In its attempt to douse a fire, “Card-Bot 1.0” is blazing a trail for a new STEM-oriented student organization at Saginaw Valley State University.
At least that’s the hope of Rajani Muraleedharan, SVSU assistant professor of electrical and computer engineering, and the 30 students — and counting — she advises on the SVSU Robotics Club.
The first-year organization is gearing up to compete in the Trinity College International Robot Contest April 1-2 in Hartford, Connecticut. The team is building a 1-foot-tall robot — tabbed “Card-Bot 1.0” in honor of SVSU’s mascot — designed to douse a candle’s flame, which will be hidden within an obstacle course. The group will compete against other university students with the same goal in mind.
SVSU students aren’t new to the annual competition, but previous entries involved classroom-centric projects. Muraleedharan’s team won’t earn course credits for its work, and its members largely have constructed Card-Bot during long weekend sessions in SVSU’s Pioneer Hall.
“These are students with an open mind and a passion for STEM (science, technology, engineering and mathematics),” Muraleedharan said. “That’s all that’s needed.”
Muraleedharan began organizing the group in fall 2016, intent on creating a space where students with a variety of interests in the sciences could find a creative spark together.
Students majoring in a number of STEM-based academic programs are involved in the club: mechanical and electrical engineering, computer science, health sciences, and chemistry. For a while, a health sciences major was involved, but the club interested her so much that she switched to a mechanical engineering major, Muraleedharan said.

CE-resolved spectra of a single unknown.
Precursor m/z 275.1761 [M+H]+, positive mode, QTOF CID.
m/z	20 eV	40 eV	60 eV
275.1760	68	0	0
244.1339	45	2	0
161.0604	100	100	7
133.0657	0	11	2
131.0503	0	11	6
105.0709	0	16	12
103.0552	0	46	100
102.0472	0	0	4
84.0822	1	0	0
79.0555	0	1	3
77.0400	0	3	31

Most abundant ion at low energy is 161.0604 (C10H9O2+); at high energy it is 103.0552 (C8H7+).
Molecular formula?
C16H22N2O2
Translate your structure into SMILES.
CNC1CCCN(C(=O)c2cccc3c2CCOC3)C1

“It’s a place where students can challenge themselves and be creative,” she said. “I wanted the students to be able to leave their footprint on something they built together.”
For the most part, Muraleedharan tries to let the students dictate the group’s direction. Her involvement as adviser largely is to support them and help them find funding for their projects. For instance, she helped secure the SVSU Foundation Resource Grant that paid for Card-Bot’s machinery, which includes a 3-D-printed husk and wheels, computer circuitry, and a motion sensor that will allow the robot to navigate the obstacle course. A built-in fan will douse the candle’s flame.
Muraleedharan’s empowering approach has worked, the SVSU Robotics Club’s members say. Club President Waqas Qureshi, a computer science major from Saginaw, said working with the group has allowed him to thrive in new ways.
“I’ve never had this kind of responsibility before, and I’ve really enjoyed it,” he said. “I’ve never been part of something like this, where a group of people are this excited about working this hard. We’re doing it all for fun.”
Qureshi said the club hopes to enter a number of other contests, including a NASA competition that tasks teams with building machines that can mine on other planets.
Muraleedharan also hopes to recruit more SVSU students to join the club, and use their enthusiasm to encourage even younger students to pursue STEM-based studies. The SVSU Robotics Club plans to introduce Card-Bot 1.0 to the nearly 5,000 high school students expected to visit SVSU as part of the statewide FIRST Robotics competition April 12-15.
“That’s an opportunity to put our club’s work front and center, and to show them how much fun we are having here at SVSU,” she said. “The Robotics Club was meant to bring people together. That’s what we are doing here.”